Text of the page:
BNFH-Cloud-Builder-Front-1024x768


CM: I’ll come back to Tuia’s work, but you’ve nailed one thing here that really stuck out for me, and that was the use of the studio, the recording process, and even the engineer as de facto third, fourth, fifth players on the album. And not that two people can’t make a full sound together, but it doesn’t necessarily sound like two people making music together, it sounds like more. I think mic-ing the amps as well as the instruments helps in that. I mentioned in my review how I thought the songs that allowed the “room,” or the ambience of the studio, to assert itself—which oddly (to me) tended to be the less frantically played songs—came off as a bit more “jazz,” or obviously improvised in that you and John had to play around the results. You even mentioned above the “constant surprises.” How much of those effects, the unpredictability of your surroundings and how they were recorded, were you going for or even hoping for, and how much was happy accident?

TM: Honestly, there weren’t so many happy accidents, necessarily, we were pretty strategic about everything we did. For sure, the recording process was very important and the post work we did as well. Nicholas was instrumental in the process as were his great gear and recording knowledge/ideas. When I say “constant surprises” I mean that in terms of listening to it after many months and with very fresh ears. I don’t remember what’s coming around the bend next and it’s fun now to listen to it in this way.

CM: I probably should have asked this question earlier, but here goes. I’d been familiar with John’s work in Deerhoof but I wasn’t terribly aware of Tsigoti until recently (really great stuff by the way, I immediately thought of rRope as a contemporary), and it’s quite obvious that your work in Bad News from Houston (and The Hand to Man Band) is much different than perhaps the casual listener might expect from either of you. Before being approached to do Martha’s films, were you and/or John itching to try something more experimental in a wider setting, or was that simply opportunity knocking?

TM: I’m glad you like Tsigoti, thanks for that. It’s really a side project for all of us, even though we’ve just released our fourth album. We meet once a year or so, do a little tour, and write and record our albums in three days. So, it doesn’t have anywhere near our full attention. Perhaps that’s best in some way, because it keeps things fresh and immediate. But I do also wish we had more attention, since we have many reviews that are over the top appreciation for what we do, and I’d love to tour the band more often, and they are some of my best friends in the world. Jacopo is the drummer of L’Enfance Rouge, and that is his main focus, then we all have varying focusii and so on. I’m actually most known as a pianist in post-classical, imrov, free jazz. So, I actually come more from the experimental side of things though I have interest and curiosity for many different approaches and musical attitudes and have been working much more with rocker-ish types of musicians in the recent years. John also is an avid musical explorer, which Deerhoof is a great vehicle for, but he also has many other projects that go in a variety of directions. I think when Martha asked us to perform for her films John and I were both just really excited to work together and to see where it goes. I’ve performed for quite a few years now with Martha’s films, in major museums around the world. She’s an incredible artist. She and I are talking about new projects currently, so we’ll see where that goes too! I’m writing you right now from John’s kitchen, actually. We’re just starting work on the new Hand to Man Band recordings that we made in December. For HTMB’s first album, my hope was that it would sound unlike anything any of us had done before, and I think we were pretty successful in this pursuit, though I wouldn’t necessarily say that was the overall goal of the band…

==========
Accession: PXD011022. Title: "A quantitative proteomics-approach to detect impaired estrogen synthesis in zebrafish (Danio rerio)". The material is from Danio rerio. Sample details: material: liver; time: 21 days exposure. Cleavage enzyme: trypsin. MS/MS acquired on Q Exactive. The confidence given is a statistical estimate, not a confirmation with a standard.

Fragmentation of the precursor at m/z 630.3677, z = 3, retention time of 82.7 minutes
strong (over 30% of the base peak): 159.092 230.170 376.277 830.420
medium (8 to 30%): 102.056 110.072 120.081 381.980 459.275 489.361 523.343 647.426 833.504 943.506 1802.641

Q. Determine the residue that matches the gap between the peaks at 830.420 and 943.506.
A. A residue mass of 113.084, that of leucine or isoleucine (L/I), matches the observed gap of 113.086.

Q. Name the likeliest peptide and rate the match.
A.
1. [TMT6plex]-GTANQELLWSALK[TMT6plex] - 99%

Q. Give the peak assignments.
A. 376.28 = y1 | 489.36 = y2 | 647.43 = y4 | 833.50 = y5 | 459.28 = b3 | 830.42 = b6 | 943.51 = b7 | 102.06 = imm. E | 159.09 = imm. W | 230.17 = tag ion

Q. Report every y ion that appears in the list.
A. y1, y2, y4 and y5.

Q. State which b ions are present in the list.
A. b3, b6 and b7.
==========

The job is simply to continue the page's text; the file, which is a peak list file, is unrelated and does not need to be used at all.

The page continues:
CM: Since you’re with John, you should totally mess with him and make up a story about how I’ve belittled his contributions so far.

TM: Ah, funny… I don’t think you have though!

CM: I hope I haven’t really belittled John – that would be bad form…

I think I could get really lost talking about the sound and the method of capture and the studio setup, but I’m afraid that might be over the head of the casual reader, so I’ll leave it somewhat open-ended for you. All I’m going to say is the absolute tactility you’ve achieved on record is astounding – it really feels like you’re in the room.

TM: I’m delighted as well by this… First of all it was Nicholas’s equipment and his particular way he approached the session. Honestly, you would need to ask him to have a more thorough answer to this. John had his hand on the controls for mixing. We do everything together but he would be the one to talk more from a technical approach. Maybe you should do a full interview of him about his mixing and mastering.